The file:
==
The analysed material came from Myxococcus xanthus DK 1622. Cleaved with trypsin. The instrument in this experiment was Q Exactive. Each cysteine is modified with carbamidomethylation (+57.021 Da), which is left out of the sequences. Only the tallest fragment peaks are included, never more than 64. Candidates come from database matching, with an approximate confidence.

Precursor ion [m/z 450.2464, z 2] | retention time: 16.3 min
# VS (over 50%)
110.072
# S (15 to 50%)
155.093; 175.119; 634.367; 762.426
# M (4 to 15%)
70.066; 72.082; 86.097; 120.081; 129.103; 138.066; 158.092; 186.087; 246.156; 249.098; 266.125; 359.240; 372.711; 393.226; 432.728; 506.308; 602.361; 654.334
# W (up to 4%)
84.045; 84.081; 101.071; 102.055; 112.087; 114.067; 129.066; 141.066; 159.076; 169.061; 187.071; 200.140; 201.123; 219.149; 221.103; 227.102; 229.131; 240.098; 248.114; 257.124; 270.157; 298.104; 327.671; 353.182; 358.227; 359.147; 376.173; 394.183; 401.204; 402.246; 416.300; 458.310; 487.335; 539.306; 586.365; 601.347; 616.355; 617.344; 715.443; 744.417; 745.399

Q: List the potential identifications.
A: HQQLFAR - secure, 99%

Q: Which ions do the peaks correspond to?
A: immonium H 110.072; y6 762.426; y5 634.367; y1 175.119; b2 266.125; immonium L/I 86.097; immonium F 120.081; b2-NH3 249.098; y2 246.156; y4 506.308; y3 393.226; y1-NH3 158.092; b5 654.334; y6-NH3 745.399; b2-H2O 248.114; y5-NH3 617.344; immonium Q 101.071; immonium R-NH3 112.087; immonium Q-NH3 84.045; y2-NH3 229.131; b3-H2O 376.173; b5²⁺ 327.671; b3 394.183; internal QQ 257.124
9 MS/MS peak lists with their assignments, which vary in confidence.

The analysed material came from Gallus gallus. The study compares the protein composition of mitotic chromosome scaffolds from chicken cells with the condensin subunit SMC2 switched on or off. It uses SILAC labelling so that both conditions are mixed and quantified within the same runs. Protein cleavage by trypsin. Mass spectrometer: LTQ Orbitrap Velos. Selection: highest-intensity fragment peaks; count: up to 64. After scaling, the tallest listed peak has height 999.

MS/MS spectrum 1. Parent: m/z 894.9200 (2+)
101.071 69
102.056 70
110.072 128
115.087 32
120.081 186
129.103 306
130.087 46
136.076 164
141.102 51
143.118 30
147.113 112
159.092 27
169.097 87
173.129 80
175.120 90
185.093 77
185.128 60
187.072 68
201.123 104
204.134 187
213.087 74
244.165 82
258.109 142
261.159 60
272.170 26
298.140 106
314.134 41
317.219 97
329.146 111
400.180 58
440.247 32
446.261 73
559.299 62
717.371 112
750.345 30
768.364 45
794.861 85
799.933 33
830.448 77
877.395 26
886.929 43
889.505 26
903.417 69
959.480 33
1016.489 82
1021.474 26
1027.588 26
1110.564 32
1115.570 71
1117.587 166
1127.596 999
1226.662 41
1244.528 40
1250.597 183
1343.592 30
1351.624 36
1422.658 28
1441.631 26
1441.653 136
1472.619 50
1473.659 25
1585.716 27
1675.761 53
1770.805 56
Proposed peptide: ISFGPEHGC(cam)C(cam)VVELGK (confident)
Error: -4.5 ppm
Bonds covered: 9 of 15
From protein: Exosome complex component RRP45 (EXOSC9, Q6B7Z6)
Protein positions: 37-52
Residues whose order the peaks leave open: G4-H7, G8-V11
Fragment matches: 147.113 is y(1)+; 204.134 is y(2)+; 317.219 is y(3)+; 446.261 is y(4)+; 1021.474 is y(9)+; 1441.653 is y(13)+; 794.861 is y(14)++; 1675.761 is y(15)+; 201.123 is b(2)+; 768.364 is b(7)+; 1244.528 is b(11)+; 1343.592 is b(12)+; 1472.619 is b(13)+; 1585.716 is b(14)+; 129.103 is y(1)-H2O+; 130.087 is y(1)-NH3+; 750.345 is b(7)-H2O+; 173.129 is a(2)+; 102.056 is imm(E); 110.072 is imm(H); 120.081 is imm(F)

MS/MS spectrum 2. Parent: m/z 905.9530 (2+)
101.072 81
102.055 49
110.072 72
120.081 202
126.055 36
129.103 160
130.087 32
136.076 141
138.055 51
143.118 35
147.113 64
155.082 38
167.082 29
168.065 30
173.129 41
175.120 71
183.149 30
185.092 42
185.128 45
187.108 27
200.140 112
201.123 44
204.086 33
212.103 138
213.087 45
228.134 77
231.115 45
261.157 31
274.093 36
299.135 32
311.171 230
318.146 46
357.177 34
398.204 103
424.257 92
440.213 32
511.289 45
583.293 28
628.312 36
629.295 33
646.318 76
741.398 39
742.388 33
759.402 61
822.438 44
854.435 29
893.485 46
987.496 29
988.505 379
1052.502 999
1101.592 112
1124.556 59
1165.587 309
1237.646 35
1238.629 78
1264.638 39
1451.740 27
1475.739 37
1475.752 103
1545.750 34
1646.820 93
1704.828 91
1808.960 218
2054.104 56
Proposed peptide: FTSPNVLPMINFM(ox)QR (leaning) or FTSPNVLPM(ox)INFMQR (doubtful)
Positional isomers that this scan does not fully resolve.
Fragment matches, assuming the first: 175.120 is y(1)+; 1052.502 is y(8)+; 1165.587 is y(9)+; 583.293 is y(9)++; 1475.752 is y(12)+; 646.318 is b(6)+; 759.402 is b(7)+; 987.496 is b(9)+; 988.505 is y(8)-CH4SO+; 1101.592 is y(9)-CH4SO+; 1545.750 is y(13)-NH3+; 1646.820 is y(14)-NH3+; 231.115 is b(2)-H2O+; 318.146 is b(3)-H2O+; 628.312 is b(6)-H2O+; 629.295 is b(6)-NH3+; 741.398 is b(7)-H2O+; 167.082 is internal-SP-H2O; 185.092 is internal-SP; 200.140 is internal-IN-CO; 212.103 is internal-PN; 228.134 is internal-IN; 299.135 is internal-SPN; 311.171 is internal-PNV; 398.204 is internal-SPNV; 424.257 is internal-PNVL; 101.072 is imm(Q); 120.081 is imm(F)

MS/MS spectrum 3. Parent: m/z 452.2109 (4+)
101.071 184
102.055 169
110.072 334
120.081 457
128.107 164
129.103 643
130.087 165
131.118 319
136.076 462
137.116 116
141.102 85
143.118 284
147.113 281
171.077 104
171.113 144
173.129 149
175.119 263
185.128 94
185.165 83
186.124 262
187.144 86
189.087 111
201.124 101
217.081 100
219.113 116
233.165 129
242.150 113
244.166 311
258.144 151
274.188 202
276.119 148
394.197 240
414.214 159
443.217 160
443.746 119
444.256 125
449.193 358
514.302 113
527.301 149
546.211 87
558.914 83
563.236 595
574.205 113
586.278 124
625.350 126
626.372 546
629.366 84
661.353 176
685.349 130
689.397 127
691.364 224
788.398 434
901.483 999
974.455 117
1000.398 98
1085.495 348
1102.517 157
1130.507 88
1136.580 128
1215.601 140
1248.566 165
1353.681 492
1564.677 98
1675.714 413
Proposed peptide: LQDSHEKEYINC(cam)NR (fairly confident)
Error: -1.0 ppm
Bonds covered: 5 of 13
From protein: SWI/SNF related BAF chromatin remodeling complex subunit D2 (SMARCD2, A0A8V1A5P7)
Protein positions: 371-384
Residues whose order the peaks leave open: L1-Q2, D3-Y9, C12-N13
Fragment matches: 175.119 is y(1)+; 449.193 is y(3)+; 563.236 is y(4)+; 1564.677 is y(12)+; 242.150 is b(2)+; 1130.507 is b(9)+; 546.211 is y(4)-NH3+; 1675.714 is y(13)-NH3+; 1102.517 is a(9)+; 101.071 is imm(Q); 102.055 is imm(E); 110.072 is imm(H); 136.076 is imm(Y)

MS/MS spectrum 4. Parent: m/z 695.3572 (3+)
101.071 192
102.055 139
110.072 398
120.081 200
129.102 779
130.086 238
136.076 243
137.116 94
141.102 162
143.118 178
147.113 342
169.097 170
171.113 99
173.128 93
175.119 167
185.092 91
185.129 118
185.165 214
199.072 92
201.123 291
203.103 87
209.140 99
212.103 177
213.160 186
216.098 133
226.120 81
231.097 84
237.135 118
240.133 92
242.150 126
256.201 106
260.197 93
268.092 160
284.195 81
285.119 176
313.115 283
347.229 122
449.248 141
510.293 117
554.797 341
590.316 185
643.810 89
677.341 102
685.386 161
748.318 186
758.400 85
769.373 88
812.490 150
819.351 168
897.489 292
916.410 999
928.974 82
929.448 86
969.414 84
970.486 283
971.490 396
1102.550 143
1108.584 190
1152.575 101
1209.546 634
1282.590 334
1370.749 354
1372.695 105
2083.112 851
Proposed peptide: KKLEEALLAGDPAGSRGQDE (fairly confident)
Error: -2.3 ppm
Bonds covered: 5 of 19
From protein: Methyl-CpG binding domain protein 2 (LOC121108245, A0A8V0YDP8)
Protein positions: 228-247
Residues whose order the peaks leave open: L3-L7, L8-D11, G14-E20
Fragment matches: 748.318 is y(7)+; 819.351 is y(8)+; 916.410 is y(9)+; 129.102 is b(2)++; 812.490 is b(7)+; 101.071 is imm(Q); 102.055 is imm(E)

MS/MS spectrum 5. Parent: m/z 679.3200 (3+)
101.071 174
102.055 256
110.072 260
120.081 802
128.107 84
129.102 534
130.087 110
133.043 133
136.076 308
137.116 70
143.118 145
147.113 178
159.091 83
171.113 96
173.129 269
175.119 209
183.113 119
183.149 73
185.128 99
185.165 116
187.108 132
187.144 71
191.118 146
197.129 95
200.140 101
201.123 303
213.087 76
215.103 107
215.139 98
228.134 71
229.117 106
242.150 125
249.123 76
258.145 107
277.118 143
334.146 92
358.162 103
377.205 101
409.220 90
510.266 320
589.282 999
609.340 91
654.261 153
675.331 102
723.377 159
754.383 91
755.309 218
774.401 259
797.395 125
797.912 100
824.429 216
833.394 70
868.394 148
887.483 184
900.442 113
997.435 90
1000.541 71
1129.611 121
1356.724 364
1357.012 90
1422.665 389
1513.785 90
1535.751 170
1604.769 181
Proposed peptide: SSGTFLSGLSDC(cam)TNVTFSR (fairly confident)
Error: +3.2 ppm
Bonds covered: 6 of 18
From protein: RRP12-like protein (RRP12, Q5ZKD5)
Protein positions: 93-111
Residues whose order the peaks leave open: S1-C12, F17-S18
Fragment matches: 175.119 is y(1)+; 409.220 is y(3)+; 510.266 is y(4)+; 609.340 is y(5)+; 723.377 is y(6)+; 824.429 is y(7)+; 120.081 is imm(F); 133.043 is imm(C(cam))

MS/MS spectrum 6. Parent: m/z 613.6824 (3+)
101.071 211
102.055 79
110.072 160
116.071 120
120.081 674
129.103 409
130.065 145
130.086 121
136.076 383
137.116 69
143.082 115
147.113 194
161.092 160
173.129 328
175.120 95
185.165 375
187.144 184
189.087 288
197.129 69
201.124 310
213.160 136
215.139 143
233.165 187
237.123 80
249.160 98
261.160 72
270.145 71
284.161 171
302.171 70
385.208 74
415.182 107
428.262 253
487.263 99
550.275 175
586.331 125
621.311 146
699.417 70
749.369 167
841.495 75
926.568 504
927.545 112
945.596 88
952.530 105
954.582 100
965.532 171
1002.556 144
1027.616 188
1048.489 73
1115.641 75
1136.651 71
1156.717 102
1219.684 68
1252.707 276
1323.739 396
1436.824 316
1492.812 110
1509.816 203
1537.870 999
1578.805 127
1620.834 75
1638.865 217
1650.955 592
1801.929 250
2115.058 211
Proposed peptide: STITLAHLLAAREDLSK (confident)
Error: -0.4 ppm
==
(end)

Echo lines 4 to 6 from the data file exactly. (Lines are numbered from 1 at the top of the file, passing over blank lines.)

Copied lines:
110.072
# S (15 to 50%)
155.093; 175.119; 634.367; 762.426